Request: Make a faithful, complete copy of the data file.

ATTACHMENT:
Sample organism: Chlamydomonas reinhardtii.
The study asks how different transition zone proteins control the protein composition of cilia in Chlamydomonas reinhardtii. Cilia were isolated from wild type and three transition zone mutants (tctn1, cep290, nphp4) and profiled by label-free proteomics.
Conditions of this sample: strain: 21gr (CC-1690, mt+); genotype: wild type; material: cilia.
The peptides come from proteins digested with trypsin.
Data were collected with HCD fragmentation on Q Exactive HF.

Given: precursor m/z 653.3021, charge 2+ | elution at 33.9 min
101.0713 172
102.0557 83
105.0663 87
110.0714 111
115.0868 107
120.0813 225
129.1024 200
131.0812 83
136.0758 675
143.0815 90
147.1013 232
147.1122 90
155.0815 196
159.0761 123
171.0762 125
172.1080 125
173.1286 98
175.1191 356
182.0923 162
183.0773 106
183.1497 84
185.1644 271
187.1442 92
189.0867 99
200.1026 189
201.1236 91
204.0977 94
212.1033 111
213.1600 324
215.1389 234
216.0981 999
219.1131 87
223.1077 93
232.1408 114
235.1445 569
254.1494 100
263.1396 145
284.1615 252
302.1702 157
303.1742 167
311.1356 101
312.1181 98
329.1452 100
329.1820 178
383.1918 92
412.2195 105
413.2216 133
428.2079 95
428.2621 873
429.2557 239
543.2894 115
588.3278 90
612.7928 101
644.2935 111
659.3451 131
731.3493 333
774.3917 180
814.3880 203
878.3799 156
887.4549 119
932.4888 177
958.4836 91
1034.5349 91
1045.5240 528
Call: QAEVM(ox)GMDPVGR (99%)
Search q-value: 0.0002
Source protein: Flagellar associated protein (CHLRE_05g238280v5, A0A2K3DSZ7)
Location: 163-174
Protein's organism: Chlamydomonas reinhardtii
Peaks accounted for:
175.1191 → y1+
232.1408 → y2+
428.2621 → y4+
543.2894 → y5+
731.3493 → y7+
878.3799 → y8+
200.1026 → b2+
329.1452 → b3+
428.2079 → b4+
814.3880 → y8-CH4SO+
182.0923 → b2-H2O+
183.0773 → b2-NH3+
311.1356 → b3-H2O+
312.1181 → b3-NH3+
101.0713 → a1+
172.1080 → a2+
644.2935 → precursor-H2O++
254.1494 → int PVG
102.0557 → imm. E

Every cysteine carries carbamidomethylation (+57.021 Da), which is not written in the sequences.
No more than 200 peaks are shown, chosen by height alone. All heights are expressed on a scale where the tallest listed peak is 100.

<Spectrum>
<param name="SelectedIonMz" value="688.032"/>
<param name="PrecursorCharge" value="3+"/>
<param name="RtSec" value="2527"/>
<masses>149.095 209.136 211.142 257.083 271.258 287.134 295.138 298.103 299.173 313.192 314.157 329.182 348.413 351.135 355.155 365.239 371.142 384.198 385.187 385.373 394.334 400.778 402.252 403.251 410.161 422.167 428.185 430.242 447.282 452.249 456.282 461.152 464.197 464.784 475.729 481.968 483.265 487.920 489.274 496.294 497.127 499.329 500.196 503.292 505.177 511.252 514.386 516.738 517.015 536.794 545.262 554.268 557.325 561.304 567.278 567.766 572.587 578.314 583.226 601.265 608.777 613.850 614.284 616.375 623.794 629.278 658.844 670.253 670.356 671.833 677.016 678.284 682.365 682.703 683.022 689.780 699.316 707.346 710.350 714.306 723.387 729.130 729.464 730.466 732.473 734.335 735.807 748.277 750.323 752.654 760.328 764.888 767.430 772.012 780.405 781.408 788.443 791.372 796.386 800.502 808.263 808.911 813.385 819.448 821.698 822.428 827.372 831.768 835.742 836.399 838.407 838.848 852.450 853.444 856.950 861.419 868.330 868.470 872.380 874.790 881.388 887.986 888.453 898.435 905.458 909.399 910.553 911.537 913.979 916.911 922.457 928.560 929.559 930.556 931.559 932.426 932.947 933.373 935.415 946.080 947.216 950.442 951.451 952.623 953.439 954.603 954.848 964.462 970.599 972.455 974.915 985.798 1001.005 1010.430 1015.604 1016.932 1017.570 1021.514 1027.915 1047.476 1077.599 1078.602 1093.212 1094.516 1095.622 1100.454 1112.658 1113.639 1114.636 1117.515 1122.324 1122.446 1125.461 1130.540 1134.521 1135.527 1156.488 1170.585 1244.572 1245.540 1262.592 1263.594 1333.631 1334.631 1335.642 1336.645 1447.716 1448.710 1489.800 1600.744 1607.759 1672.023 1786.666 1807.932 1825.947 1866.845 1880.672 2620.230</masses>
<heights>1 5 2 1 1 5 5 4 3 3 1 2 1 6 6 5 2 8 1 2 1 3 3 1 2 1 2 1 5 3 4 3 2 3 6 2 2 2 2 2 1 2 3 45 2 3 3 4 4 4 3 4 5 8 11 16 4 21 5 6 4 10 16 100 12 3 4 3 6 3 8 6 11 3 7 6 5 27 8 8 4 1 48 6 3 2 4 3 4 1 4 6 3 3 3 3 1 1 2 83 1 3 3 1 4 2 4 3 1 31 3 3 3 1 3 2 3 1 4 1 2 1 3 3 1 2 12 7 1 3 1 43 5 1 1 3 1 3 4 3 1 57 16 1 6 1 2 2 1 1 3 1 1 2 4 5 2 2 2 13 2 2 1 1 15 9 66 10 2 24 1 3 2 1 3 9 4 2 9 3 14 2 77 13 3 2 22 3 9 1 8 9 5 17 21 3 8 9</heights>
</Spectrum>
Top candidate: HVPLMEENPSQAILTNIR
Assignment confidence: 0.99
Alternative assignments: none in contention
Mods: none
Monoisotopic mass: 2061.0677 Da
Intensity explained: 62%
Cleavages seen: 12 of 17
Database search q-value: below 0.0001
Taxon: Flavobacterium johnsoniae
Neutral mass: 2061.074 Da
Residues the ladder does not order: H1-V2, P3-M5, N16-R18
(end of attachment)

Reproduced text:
Sample organism: Chlamydomonas reinhardtii.
The study asks how different transition zone proteins control the protein composition of cilia in Chlamydomonas reinhardtii. Cilia were isolated from wild type and three transition zone mutants (tctn1, cep290, nphp4) and profiled by label-free proteomics.
Conditions of this sample: strain: 21gr (CC-1690, mt+); genotype: wild type; material: cilia.
The peptides come from proteins digested with trypsin.
Data were collected with HCD fragmentation on Q Exactive HF.

Given: precursor m/z 653.3021, charge 2+ | elution at 33.9 min
101.0713 172
102.0557 83
105.0663 87
110.0714 111
115.0868 107
120.0813 225
129.1024 200
131.0812 83
136.0758 675
143.0815 90
147.1013 232
147.1122 90
155.0815 196
159.0761 123
171.0762 125
172.1080 125
173.1286 98
175.1191 356
182.0923 162
183.0773 106
183.1497 84
185.1644 271
187.1442 92
189.0867 99
200.1026 189
201.1236 91
204.0977 94
212.1033 111
213.1600 324
215.1389 234
216.0981 999
219.1131 87
223.1077 93
232.1408 114
235.1445 569
254.1494 100
263.1396 145
284.1615 252
302.1702 157
303.1742 167
311.1356 101
312.1181 98
329.1452 100
329.1820 178
383.1918 92
412.2195 105
413.2216 133
428.2079 95
428.2621 873
429.2557 239
543.2894 115
588.3278 90
612.7928 101
644.2935 111
659.3451 131
731.3493 333
774.3917 180
814.3880 203
878.3799 156
887.4549 119
932.4888 177
958.4836 91
1034.5349 91
1045.5240 528
Call: QAEVM(ox)GMDPVGR (99%)
Search q-value: 0.0002
Source protein: Flagellar associated protein (CHLRE_05g238280v5, A0A2K3DSZ7)
Location: 163-174
Protein's organism: Chlamydomonas reinhardtii
Peaks accounted for:
175.1191 → y1+
232.1408 → y2+
428.2621 → y4+
543.2894 → y5+
731.3493 → y7+
878.3799 → y8+
200.1026 → b2+
329.1452 → b3+
428.2079 → b4+
814.3880 → y8-CH4SO+
182.0923 → b2-H2O+
183.0773 → b2-NH3+
311.1356 → b3-H2O+
312.1181 → b3-NH3+
101.0713 → a1+
172.1080 → a2+
644.2935 → precursor-H2O++
254.1494 → int PVG
102.0557 → imm. E

Every cysteine carries carbamidomethylation (+57.021 Da), which is not written in the sequences.
No more than 200 peaks are shown, chosen by height alone. All heights are expressed on a scale where the tallest listed peak is 100.

<Spectrum>
<param name="SelectedIonMz" value="688.032"/>
<param name="PrecursorCharge" value="3+"/>
<param name="RtSec" value="2527"/>
<masses>149.095 209.136 211.142 257.083 271.258 287.134 295.138 298.103 299.173 313.192 314.157 329.182 348.413 351.135 355.155 365.239 371.142 384.198 385.187 385.373 394.334 400.778 402.252 403.251 410.161 422.167 428.185 430.242 447.282 452.249 456.282 461.152 464.197 464.784 475.729 481.968 483.265 487.920 489.274 496.294 497.127 499.329 500.196 503.292 505.177 511.252 514.386 516.738 517.015 536.794 545.262 554.268 557.325 561.304 567.278 567.766 572.587 578.314 583.226 601.265 608.777 613.850 614.284 616.375 623.794 629.278 658.844 670.253 670.356 671.833 677.016 678.284 682.365 682.703 683.022 689.780 699.316 707.346 710.350 714.306 723.387 729.130 729.464 730.466 732.473 734.335 735.807 748.277 750.323 752.654 760.328 764.888 767.430 772.012 780.405 781.408 788.443 791.372 796.386 800.502 808.263 808.911 813.385 819.448 821.698 822.428 827.372 831.768 835.742 836.399 838.407 838.848 852.450 853.444 856.950 861.419 868.330 868.470 872.380 874.790 881.388 887.986 888.453 898.435 905.458 909.399 910.553 911.537 913.979 916.911 922.457 928.560 929.559 930.556 931.559 932.426 932.947 933.373 935.415 946.080 947.216 950.442 951.451 952.623 953.439 954.603 954.848 964.462 970.599 972.455 974.915 985.798 1001.005 1010.430 1015.604 1016.932 1017.570 1021.514 1027.915 1047.476 1077.599 1078.602 1093.212 1094.516 1095.622 1100.454 1112.658 1113.639 1114.636 1117.515 1122.324 1122.446 1125.461 1130.540 1134.521 1135.527 1156.488 1170.585 1244.572 1245.540 1262.592 1263.594 1333.631 1334.631 1335.642 1336.645 1447.716 1448.710 1489.800 1600.744 1607.759 1672.023 1786.666 1807.932 1825.947 1866.845 1880.672 2620.230</masses>
<heights>1 5 2 1 1 5 5 4 3 3 1 2 1 6 6 5 2 8 1 2 1 3 3 1 2 1 2 1 5 3 4 3 2 3 6 2 2 2 2 2 1 2 3 45 2 3 3 4 4 4 3 4 5 8 11 16 4 21 5 6 4 10 16 100 12 3 4 3 6 3 8 6 11 3 7 6 5 27 8 8 4 1 48 6 3 2 4 3 4 1 4 6 3 3 3 3 1 1 2 83 1 3 3 1 4 2 4 3 1 31 3 3 3 1 3 2 3 1 4 1 2 1 3 3 1 2 12 7 1 3 1 43 5 1 1 3 1 3 4 3 1 57 16 1 6 1 2 2 1 1 3 1 1 2 4 5 2 2 2 13 2 2 1 1 15 9 66 10 2 24 1 3 2 1 3 9 4 2 9 3 14 2 77 13 3 2 22 3 9 1 8 9 5 17 21 3 8 9</heights>
</Spectrum>
Top candidate: HVPLMEENPSQAILTNIR
Assignment confidence: 0.99
Alternative assignments: none in contention
Mods: none
Monoisotopic mass: 2061.0677 Da
Intensity explained: 62%
Cleavages seen: 12 of 17
Database search q-value: below 0.0001
Taxon: Flavobacterium johnsoniae
Neutral mass: 2061.074 Da
Residues the ladder does not order: H1-V2, P3-M5, N16-R18